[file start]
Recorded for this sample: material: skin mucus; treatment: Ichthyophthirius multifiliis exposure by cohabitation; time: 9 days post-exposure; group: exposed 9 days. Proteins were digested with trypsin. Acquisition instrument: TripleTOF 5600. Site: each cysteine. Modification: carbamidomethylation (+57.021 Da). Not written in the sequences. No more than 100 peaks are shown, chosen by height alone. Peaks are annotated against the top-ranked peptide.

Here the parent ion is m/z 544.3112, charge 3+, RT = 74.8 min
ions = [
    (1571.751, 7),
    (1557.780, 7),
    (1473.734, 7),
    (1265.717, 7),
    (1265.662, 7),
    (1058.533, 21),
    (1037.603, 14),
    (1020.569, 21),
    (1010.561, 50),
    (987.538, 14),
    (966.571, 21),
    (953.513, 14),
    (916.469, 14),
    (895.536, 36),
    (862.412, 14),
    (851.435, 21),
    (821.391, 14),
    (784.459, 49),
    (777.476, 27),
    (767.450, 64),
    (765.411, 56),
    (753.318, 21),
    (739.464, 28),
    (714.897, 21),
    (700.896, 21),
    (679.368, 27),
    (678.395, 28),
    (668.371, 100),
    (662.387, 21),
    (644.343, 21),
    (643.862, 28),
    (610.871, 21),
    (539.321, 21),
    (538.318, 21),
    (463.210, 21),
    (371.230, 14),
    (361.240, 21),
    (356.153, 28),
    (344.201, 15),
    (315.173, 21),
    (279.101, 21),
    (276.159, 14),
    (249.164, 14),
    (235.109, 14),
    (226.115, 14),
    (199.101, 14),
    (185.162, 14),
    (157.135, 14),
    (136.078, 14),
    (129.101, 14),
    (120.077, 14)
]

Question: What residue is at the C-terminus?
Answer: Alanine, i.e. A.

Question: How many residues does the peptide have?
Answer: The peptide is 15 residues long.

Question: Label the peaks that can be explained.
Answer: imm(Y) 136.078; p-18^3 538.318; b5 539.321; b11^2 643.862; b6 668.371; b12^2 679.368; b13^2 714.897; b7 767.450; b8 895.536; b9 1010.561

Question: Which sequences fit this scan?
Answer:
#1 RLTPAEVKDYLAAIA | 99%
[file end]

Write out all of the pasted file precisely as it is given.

Recorded for this sample: material: skin mucus; treatment: Ichthyophthirius multifiliis exposure by cohabitation; time: 9 days post-exposure; group: exposed 9 days. Proteins were digested with trypsin. Acquisition instrument: TripleTOF 5600. Site: each cysteine. Modification: carbamidomethylation (+57.021 Da). Not written in the sequences. No more than 100 peaks are shown, chosen by height alone. Peaks are annotated against the top-ranked peptide.

Here the parent ion is m/z 544.3112, charge 3+, RT = 74.8 min
ions = [
    (1571.751, 7),
    (1557.780, 7),
    (1473.734, 7),
    (1265.717, 7),
    (1265.662, 7),
    (1058.533, 21),
    (1037.603, 14),
    (1020.569, 21),
    (1010.561, 50),
    (987.538, 14),
    (966.571, 21),
    (953.513, 14),
    (916.469, 14),
    (895.536, 36),
    (862.412, 14),
    (851.435, 21),
    (821.391, 14),
    (784.459, 49),
    (777.476, 27),
    (767.450, 64),
    (765.411, 56),
    (753.318, 21),
    (739.464, 28),
    (714.897, 21),
    (700.896, 21),
    (679.368, 27),
    (678.395, 28),
    (668.371, 100),
    (662.387, 21),
    (644.343, 21),
    (643.862, 28),
    (610.871, 21),
    (539.321, 21),
    (538.318, 21),
    (463.210, 21),
    (371.230, 14),
    (361.240, 21),
    (356.153, 28),
    (344.201, 15),
    (315.173, 21),
    (279.101, 21),
    (276.159, 14),
    (249.164, 14),
    (235.109, 14),
    (226.115, 14),
    (199.101, 14),
    (185.162, 14),
    (157.135, 14),
    (136.078, 14),
    (129.101, 14),
    (120.077, 14)
]

Question: What residue is at the C-terminus?
Answer: Alanine, i.e. A.

Question: How many residues does the peptide have?
Answer: The peptide is 15 residues long.

Question: Label the peaks that can be explained.
Answer: imm(Y) 136.078; p-18^3 538.318; b5 539.321; b11^2 643.862; b6 668.371; b12^2 679.368; b13^2 714.897; b7 767.450; b8 895.536; b9 1010.561

Question: Which sequences fit this scan?
Answer:
#1 RLTPAEVKDYLAAIA | 99%